The Supercomputer Services Group (SSG) dates back to 1963. Over the years, the group has been known by various names, but it has always provided system and software engineering services necessary to support the management of the NCAR supercomputers.
The first supercomputer at NCAR was a CDC 3600. With circuitry designed by Seymour Cray, the CDC 3600 had a clock speed of 0.7 MHz, 32 kilobytes of memory, and a peak performance of 1.3 MFLOPS (Million Floating Point Operations per Second). It was decommissioned in 1966.
In 1977, NCAR took delivery of the very first production Cray supercomputer (the Cray 1-A Serial Number 3), which can still be seen just outside the NCAR Mesa Lab computer room. In its day, the Cray 1-A had a clock speed of 80 MHz, 8 megabytes of memory, and a peak performance of 0.16 GFLOPS (Billion Floating Point Operations per Second). It was decommissioned in 1989.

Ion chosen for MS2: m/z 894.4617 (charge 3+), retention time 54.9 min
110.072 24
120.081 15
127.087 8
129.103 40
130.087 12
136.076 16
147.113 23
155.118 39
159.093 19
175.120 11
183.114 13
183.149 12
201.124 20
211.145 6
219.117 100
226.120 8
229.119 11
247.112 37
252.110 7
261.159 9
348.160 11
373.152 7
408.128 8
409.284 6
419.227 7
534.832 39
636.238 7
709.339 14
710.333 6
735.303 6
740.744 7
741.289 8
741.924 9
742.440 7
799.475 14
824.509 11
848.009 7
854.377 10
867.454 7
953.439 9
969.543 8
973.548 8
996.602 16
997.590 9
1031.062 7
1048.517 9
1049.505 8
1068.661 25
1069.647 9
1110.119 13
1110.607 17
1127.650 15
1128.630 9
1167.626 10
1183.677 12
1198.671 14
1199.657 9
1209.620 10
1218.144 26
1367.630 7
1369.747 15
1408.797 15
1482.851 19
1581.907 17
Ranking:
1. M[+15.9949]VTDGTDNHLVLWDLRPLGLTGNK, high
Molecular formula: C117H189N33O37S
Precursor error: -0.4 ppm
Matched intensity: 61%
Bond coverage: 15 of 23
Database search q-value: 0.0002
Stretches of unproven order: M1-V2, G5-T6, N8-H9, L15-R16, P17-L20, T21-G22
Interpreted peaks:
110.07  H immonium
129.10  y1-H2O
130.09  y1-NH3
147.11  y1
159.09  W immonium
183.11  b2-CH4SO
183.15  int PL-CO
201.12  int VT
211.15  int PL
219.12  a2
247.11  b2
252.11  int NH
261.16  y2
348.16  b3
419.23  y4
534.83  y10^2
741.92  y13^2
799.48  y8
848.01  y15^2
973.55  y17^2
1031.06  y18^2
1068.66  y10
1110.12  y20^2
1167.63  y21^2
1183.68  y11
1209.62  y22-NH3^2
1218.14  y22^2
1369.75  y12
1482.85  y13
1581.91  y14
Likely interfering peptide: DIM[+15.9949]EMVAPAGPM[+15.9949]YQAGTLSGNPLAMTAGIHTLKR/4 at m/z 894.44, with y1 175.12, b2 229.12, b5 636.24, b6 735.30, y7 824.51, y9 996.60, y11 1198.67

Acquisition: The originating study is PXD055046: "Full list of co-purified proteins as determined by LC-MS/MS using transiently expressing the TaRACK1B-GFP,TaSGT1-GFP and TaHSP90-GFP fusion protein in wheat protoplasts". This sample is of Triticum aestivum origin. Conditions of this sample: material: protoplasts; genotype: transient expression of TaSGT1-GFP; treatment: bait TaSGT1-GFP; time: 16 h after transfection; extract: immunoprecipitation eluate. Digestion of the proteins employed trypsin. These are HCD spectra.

In 1990, the architecture of the NCAR supercomputers began to change from custom-built, single operating system, vector machines to commodity-based, multiple operating system, clusters.
Today, there are nine supercomputers managed by SSG at NCAR. All are clusters. In total, they provide just over 21 TFLOPS (Trillion Floating Point Operations per Second) of peak performance and consume just over 840 kW of power.
The average life of a supercomputer at NCAR is three years, so change is a way of life in SSG. Currently, there are five full-time software engineers in the group with well over 100 years of combined experience in working with complex system and software engineering environments.
What the future of supercomputing holds is anyone's guess. That NCAR and SSG will be on the forefront is a certainty.